Krass responds that the rate is low because Microsoft didn’t have the staff to go through and review all the names for quality, something it was told RealNames would do.
“We’d have had to hire a huge staff to go through it,” Krass said. “They [RealNames] were saying they were going to do it.”
So where does the smoking gun belong? I put it in the hands of RealNames itself. The company has made so many shifts in direction since it launched that its been hard to keep up with it.
Originally, generic terms weren’t going to be sold. Indeed, entering a generic term brought up a search results page similar to what Microsoft does with MSN Search but from a search engine that RealNames operated.
Later, generic terms were sold—and sold for big bucks, to the right company. MP3.com managed to get “mp3,” while Jobs.com got “jobs,” for example. Then another change of heart at the end of 1999, with the announcement that the sale of generic terms would be greatly restricted. Later, generic terms were once again allowed to be sold.
The actual product being sold was also hard to follow. RealNames were initially sold on a flat-fee annual basis, but later pricing might be negotiated based on the popularity of the term or the size of the client asking about RealNames keywords. A three-tiered listing of packages was introduced at one point, oriented toward business size. The last offering finally got better, with just two types of RealNames keywords sold and much greater ability to understand what each type.
Unfortunately, RealNames also moved to a reseller model in 2001 that caused new confusion. Suddenly, companies started contacting people in the US, trying to sell RealNames keywords but not necessarily creating trust in the product, as illustrated by this message I received from a reader in April:
“Yesterday, a salesperson called me at work, trying to persuade me to buy keywords from him that, when typed into the Internet Explorer browser, would take searchers directly to our company website.
We sell telephone logging recorders, so when an unsuspecting person searching for our type of product types ‘telephone call recorder‘ into the browser, if we have purchased that keyword, they end up at our site.
It’s bad enough that we have been forced to pay to be included in many search engines, and to buy keywords that allow us to be at all visible, but now we are supposed to compete for these keywords because if we don’t, searchers end up at someone else’s site.…
This salesperson represented that this program was sanctioned by Microsoft Itself. This, of course, may not be true, but if it is, the future of net surfing looks grim indeed. Actually, there must be some kind of connection, because if Internet Explorer zaps you straight to these websites, Microsoft must be involved somehow,” the reader wrote.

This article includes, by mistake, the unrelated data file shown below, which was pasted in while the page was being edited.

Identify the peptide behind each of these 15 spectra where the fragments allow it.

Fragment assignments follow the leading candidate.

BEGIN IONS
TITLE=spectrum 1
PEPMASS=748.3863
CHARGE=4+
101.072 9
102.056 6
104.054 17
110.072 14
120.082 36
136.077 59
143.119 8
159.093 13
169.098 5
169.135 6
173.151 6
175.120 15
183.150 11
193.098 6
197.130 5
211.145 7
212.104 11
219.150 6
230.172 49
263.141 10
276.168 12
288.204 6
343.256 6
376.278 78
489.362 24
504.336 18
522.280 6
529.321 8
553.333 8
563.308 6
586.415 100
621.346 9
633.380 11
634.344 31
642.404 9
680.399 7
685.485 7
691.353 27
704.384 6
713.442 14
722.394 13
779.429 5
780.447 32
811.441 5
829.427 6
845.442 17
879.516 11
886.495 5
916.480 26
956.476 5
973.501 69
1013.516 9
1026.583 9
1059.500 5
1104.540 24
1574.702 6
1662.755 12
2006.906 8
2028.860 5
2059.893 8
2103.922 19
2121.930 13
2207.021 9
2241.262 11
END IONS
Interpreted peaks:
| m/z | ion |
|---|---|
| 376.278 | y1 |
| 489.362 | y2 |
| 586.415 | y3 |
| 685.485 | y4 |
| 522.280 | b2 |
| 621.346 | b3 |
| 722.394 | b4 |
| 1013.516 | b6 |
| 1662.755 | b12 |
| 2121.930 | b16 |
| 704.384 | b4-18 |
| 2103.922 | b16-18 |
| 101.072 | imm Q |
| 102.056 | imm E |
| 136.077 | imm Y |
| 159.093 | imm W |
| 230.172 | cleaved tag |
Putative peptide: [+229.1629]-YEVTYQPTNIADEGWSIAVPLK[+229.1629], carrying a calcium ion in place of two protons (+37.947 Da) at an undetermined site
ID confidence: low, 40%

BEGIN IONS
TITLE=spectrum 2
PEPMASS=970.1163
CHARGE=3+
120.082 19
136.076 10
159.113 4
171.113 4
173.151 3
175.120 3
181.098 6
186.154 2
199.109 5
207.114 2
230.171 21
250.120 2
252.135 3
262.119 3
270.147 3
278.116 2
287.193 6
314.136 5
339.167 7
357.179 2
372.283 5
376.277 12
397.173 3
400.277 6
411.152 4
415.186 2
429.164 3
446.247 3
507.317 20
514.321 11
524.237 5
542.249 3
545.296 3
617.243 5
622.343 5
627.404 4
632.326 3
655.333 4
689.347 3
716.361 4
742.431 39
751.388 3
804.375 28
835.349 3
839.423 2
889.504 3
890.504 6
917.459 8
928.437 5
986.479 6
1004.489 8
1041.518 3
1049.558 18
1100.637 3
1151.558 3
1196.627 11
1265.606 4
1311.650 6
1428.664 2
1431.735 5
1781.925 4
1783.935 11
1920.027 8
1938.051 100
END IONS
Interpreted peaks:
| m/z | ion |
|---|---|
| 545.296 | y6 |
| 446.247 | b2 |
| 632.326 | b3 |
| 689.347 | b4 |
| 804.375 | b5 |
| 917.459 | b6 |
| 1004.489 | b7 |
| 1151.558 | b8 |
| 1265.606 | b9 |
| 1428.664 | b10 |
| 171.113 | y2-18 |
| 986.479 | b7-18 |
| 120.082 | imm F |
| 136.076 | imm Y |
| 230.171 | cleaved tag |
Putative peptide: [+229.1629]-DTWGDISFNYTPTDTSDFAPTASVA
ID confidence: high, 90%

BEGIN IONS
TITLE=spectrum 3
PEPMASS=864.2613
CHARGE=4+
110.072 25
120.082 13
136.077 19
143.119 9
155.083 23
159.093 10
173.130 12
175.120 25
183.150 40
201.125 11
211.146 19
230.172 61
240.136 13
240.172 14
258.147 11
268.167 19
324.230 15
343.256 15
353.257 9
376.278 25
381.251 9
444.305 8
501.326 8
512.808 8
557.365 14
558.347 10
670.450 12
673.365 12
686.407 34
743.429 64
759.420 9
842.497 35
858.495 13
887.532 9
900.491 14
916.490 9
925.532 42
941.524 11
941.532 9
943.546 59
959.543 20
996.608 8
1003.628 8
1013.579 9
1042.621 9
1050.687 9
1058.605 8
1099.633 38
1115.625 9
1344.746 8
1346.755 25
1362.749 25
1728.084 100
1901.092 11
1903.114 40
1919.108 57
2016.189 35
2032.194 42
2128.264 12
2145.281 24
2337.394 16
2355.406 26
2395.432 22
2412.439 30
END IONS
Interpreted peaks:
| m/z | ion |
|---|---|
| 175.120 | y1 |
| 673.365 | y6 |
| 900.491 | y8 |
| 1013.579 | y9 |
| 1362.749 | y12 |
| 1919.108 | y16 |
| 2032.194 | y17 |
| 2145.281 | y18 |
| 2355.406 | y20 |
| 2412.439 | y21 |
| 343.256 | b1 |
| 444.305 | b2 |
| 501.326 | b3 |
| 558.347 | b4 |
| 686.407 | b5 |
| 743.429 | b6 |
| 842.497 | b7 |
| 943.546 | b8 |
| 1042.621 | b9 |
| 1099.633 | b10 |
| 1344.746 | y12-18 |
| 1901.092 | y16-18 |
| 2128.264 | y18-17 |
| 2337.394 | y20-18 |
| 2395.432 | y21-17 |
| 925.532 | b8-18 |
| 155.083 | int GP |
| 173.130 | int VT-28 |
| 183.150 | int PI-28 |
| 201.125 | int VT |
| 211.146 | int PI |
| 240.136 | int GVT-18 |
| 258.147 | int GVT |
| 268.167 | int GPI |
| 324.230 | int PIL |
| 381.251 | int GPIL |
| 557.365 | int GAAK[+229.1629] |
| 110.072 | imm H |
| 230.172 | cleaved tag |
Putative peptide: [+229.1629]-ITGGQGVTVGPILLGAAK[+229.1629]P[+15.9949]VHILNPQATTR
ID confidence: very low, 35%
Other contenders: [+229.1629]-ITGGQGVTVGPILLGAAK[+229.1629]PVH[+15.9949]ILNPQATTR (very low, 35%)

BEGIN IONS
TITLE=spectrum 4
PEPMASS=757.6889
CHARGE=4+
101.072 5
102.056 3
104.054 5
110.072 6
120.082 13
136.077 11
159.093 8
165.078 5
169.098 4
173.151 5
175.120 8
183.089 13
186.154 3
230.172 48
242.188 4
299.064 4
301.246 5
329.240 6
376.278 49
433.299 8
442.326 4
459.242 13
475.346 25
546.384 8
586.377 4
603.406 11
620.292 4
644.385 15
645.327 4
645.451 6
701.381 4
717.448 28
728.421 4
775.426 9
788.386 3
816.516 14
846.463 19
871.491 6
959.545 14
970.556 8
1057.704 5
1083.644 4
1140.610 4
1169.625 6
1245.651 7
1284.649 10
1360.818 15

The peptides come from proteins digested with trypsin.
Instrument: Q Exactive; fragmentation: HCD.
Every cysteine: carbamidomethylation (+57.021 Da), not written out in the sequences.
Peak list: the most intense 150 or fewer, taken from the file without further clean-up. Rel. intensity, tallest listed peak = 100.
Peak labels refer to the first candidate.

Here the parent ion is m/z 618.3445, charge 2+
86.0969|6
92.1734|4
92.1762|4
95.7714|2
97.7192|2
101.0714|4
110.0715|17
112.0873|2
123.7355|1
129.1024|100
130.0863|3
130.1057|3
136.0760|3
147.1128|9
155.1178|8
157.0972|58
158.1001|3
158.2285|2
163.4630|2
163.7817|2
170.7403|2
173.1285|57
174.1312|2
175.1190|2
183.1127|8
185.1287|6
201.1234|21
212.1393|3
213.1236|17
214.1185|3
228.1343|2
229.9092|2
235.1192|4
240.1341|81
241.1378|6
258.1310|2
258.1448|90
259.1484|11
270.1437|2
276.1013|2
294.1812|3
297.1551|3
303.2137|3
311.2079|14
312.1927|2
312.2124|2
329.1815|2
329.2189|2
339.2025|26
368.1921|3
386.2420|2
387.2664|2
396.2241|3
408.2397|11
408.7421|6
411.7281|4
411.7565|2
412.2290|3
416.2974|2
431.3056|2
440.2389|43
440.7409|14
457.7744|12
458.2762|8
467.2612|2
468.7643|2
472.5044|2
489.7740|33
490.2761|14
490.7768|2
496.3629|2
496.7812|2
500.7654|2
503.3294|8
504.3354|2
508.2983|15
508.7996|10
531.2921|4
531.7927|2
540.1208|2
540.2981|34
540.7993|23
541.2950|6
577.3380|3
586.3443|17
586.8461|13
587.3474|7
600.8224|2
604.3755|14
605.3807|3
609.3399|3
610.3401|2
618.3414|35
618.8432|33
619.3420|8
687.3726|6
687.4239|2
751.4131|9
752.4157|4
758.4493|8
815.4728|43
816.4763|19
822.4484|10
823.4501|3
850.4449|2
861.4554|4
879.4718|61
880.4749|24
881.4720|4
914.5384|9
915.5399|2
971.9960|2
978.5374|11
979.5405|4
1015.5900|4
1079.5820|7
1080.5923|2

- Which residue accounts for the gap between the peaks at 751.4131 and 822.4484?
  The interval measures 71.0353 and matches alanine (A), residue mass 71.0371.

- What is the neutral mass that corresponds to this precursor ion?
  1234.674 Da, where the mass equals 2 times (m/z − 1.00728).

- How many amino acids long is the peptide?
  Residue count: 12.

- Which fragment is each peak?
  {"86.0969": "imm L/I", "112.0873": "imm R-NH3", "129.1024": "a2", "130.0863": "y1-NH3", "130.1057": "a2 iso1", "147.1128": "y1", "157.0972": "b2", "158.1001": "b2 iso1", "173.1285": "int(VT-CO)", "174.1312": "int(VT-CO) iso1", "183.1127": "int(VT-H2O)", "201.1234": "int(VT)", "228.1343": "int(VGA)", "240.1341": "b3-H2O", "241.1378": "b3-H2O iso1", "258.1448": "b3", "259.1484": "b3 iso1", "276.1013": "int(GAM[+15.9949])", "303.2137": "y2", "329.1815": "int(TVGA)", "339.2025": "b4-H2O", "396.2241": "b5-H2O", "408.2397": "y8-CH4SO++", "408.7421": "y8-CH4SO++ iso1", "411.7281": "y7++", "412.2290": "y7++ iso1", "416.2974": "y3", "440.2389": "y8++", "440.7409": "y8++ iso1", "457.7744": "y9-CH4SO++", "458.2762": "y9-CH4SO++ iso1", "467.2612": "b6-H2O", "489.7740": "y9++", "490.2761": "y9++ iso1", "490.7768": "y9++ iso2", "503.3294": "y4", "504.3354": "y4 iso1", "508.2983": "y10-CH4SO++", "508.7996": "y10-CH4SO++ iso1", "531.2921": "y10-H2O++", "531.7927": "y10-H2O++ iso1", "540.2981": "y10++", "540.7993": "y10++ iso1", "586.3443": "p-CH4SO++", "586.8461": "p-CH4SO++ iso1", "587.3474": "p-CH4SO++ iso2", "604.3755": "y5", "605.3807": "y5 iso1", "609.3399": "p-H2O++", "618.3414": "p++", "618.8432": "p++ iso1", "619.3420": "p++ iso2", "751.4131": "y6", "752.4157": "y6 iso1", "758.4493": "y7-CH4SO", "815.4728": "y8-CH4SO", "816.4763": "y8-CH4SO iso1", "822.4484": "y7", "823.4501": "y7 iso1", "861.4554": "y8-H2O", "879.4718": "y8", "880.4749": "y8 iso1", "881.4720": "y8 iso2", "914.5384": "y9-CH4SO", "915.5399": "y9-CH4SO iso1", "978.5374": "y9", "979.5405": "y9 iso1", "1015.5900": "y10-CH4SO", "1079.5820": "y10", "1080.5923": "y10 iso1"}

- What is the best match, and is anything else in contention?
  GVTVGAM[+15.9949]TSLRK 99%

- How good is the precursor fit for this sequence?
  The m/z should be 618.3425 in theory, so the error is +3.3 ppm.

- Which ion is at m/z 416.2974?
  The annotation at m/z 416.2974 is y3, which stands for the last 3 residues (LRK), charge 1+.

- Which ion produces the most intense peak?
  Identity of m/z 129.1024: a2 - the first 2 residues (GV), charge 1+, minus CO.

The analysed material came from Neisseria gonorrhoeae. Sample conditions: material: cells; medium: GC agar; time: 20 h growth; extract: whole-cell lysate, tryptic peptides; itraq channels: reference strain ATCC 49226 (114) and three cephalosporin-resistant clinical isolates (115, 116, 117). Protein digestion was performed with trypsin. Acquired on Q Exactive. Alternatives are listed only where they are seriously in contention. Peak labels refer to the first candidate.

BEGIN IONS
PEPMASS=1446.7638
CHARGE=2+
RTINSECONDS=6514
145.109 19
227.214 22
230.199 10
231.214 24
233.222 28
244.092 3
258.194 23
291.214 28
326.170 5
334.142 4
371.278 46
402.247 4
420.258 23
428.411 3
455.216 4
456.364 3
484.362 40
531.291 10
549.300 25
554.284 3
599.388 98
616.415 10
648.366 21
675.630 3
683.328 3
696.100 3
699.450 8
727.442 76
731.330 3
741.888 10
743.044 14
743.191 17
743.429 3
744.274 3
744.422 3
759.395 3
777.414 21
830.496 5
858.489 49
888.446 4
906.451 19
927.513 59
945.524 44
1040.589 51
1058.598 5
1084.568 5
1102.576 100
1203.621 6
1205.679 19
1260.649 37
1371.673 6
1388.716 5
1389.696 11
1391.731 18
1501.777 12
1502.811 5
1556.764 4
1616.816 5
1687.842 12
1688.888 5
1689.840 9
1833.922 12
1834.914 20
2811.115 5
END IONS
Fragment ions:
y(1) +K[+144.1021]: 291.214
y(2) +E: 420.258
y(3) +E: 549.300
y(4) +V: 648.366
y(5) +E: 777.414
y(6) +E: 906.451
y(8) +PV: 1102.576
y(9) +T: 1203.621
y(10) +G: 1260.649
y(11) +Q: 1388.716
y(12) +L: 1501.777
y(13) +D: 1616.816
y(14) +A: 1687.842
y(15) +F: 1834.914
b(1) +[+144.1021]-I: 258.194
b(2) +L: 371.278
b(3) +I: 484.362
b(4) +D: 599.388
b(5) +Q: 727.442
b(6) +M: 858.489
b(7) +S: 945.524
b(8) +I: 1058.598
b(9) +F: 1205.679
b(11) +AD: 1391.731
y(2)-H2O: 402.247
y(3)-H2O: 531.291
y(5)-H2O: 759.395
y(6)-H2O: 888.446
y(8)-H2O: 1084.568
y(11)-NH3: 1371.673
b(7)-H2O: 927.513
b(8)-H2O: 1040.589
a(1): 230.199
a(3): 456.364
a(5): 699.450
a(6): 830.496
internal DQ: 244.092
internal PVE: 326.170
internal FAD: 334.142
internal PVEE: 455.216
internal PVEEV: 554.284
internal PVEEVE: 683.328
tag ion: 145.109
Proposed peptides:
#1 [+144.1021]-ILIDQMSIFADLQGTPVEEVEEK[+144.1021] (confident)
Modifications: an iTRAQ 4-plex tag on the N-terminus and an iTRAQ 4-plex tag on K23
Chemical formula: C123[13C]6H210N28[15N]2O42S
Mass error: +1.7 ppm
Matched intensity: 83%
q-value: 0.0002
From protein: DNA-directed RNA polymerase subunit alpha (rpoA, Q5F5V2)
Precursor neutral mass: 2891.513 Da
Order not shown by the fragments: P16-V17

This message was just one of several I’ve received from readers who were confused about what was being sold, whether it was legitimate and who was behind the program.
Distribution, of course, has turned out to be the undoing of RealNames. By losing Microsoft, RealNames determined it could no longer do business. However, RealNames didn’t start with Microsoft. It began with a plug-in for browsers, that you had to download. It then increased its distribution dramatically with a series of deals with search engines. That culminated with the Microsoft win, native support within the Internet Explorer browser itself.
The search engine deals were not renewed. AltaVista, the first RealNames search engine partner, dropped RealNames in April 2001. Google beat AltaVista to the punch by dropping support in February 2001. A deal with Go.com ended when that service switched over to using Overture listings in March 2001. As a result, RealNames put all its eggs in the Microsoft basket, something Teare says on his weblog the company felt comfortable doing, given that Microsoft had a 20 percent investment in RealNames.
Clearly, it was the wrong gamble. But blaming Microsoft for this? Microsoft didn’t ask RealNames to become nearly 100 percent dependent upon it, any more than a casion asks you to bet all your money in a game of chance. The choice was one that RealNames made.
Sadly, RealNames was the leading candidate for a more sensible web site addressing system than the continuing fiasco of domain names. Without a viable namespace system, companies can likely continue to look forward to an endless parade of new domains that they’ll feel compelled to register, to protect their trademarks or brand identity.